One year after the South Korean-based company Cosmos Group took over Cambodia's troubled shipping registry, government officials are satisfied with the performance of the new contractor, but international shipping watchdogs remain unconvinced of any noticeable change to the registry.
Cosmos' subsidiary, the International Shipping Registry of Cambodia (ISROC), took control of the registry on January 3, 2003 after the government cancelled the contract of Singapore-based Cambodian Shipping Corporation (CSC) in July 2002.
The new contract gave ISROC one year to improve the reputation, registration processes and flag performance of Cambodia's shipping registry, which is widely recognised as a Flag of Convenience (FOC) state.
Undersecretary of State at the Council of Ministers and chairman of the shipping registry's bidding committee Seng Lim Noeu said that since February last year ISROC had facilitated a much more effective registration system and he was pleased with their operation under the circumstances.
"We've had absolutely no problems with the new company since the contract was signed," he said. "I think [the shipping registry] is much better now than it was before, and considering that ISROC have only just received all the necessary information from [CSC], they have done very well."
Lim Noeu said that in comparison to CSC's occupancy, ISROC's strict registration guidelines had given the government much more control of the registry. CSC were heavily criticised for their lenient registration criteria, lack of ship inspections and connections with North Korea.
"Previously, CSC offered online registration in less than 24 hours and accepted every boat," he said. "Now, [ISROC] provide the provisional safety information, then we have it checked by an international company and passed on to the committee, who can decide to transfer it to the registry if approved. This way we know everything about the boats on our register."
In nine months as contractor, Lim Noeu said ISROC had paid around $360,000 in registration fees to the Ministry of Economy and Finance, compared to only $350,000 during CSC's eight-year tenure.
He added that North Korean ships were no longer eligible for approval and the number of ships registered under the Cambodian flag had been more than halved to around 425. This number also included ships with previous CSC registrations that were yet to expire.
But the International Transport Workers Federation, an international shipping union which was highly critical of the decision to award the registry contract to a private offshore company, remained sceptical of the government's claims concerning the new contractor's rapid progress.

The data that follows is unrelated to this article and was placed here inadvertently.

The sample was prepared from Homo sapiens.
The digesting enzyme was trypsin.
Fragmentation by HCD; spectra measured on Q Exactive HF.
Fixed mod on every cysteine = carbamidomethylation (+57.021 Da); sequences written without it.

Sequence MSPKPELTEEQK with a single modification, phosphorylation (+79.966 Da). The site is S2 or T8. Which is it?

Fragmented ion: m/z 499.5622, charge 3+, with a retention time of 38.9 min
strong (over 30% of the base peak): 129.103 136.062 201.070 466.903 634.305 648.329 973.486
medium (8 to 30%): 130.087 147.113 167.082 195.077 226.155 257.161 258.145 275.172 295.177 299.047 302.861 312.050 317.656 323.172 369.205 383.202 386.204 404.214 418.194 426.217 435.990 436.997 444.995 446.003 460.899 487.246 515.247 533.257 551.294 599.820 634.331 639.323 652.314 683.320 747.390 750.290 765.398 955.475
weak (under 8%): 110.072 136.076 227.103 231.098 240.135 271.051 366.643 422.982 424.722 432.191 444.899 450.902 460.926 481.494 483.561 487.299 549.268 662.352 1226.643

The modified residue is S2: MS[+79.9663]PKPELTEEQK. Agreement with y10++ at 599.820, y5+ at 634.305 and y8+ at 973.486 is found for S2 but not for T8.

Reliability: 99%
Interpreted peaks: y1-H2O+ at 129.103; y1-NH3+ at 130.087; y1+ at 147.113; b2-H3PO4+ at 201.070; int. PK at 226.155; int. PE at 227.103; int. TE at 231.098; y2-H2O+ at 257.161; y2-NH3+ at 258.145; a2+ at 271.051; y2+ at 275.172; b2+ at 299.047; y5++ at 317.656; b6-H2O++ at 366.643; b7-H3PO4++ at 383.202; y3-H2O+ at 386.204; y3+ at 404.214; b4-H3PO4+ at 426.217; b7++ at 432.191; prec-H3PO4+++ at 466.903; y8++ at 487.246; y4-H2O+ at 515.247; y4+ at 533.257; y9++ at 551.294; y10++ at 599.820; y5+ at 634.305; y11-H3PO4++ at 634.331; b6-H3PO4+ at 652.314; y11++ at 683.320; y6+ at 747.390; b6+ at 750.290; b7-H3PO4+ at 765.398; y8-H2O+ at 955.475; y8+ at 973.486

ITF General Secretary David Cockcroft said that although ISROC had brought about some improvements to the registration processes, the physical condition of the boats and their crews under the Cambodian flag was still abysmal.
"Is the flag still a byword for ships on criminal voyages? It's still too early to say," he said. "Have Cambodian flagged ships suddenly become safer, or better places to work? We know the answer to that one, and it's no."
The ITF's inspection logs of Cambodian vessels from April to October 2003 showed repeated incidents of unsatisfactory food, accommodation, ships and safety equipment, as well as low or unpaid wages.
"Most are still old, bad or downright dangerous, crewed by poor souls who are vulnerable to violence, abandonment and rip offs," Cockcroft said. "Our log of inspections from the last six months shows that Cambodian ships are still as rotten and risky to work on as ever."
Cockcroft did acknowledge the fact that many of Cambodia's worst ships had been transferred to the Mongolian register, which he said was widely regarded as a front for those who previously ran the CSC, and that there had been fewer high-profile maritime episodes since the changeover.
Another prominent member of the Cambodian Shipping Registry Committee (who did not wish to be named) said ISROC's strict registration guidelines and increased government participation were the major reasons for the decrease in the number of incidents involving Cambodian vessels.
Despite his claims, however, Secretary of the International Chamber of Shipping, Simon Bennett, said Cambodia "still has [one of] the highest number of negative performance indicators amongst the world's flags based on data available in the public domain".
Four Cambodian flagged ships, all over 25 years old, were banned from entering European Union ports in late November and as of June 2003, Cambodia was still blacklisted by the Asia Pacific Port State Control in Tokyo and was on the United States 'target list'. The ITF also recorded three separate detentions of Cambodian ships since April.
Questions were raised last year about the Cosmos group when the cocaine-laden 'Winner' was captured by French authorities and the 'So San', a North Korean crewed ship carrying 12 Scud missiles, was intercepted on its way to Yemen. The Cosmos group acted as agents for both ships, but the management of them was still under the jurisdiction of the CSC.
ISROC's international headquarters failed to respond before press time.